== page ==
What Is Configuration Management?

Manual server orchestration doesn’t scale. A mid-sized business might deploy and manage dozens of servers to host data, applications, and services. They must work reliably and predictably. Developers and system administrators need to know that each server has the right versions of the right software. The server environment must be set up as the business’s software expects. Environmental variables, certificates, API tokens, and other data must be in place.

Manual server configuration also isn’t good for security and productivity. Over time, servers evolve as they are configured and reconfigured. Each server becomes a unique environment that no one fully understands. Updating the server or modifying its configuration is risky because the consequences are unpredictable. It is inevitable that security vulnerabilities arise over time, and just as inevitable that they go unnoticed.

Configuration management software automates server orchestration. It allows businesses to manage infrastructure as code. The user writes, in code, what they want their server to look like. The configuration management tool carries out those directives. It installs software, configures and starts services, creates users, and transfers configuration files and scripts.

There are many benefits to using configuration management software to orchestration server configuration:

  • Businesses can deploy as many copies of each server as necessary for hosting, redundancy, or disaster recovery.
  • The servers are predictable, and server behavior is easy to understand.
  • Infrastructure as Code configurations can be tested and optimized, and businesses can be confident that every server they deploy benefits from that testing and optimization.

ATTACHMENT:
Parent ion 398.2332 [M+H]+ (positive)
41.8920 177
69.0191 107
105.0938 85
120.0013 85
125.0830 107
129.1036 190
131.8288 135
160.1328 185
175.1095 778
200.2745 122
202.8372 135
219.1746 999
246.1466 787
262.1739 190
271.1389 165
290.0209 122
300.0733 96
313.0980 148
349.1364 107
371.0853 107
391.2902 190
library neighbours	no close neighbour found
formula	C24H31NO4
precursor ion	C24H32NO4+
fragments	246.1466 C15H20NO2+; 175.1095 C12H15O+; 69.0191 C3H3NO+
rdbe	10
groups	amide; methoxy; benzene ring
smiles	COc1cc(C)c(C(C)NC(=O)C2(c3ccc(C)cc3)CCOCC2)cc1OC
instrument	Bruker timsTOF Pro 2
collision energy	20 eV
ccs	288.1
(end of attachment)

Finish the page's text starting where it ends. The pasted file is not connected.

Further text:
• Valuable DevOps and system administrator time is not wasted on repetitive tasks that can be automated.

What Is The Difference Between Configuration Management Software and Kubernetes?

Tools like Chef and Ansible are often referred to as orchestration software. Kubernetes is also a type of orchestration software. Although there is some crossover in purpose, these tools are different.

In both, orchestration refers to the automation of infrastructure configuration. However, Kubernetes is a container orchestration tool. It provisions, configures, and manages containers throughout their lifecycle. Ansible and Chef have a narrower focus. Their core role is not to deploy infrastructure, but to configure existing servers. This makes them ideal for configuring dedicated servers and virtual servers.

Configuration management tools may include functionality for provisioning virtual servers, but they do not offer the sophisticated resource management capabilities of Kubernetes.

The three most widely used configuration management tools are Ansible, Puppet, and Chef. They perform the same core function, although they take different approaches.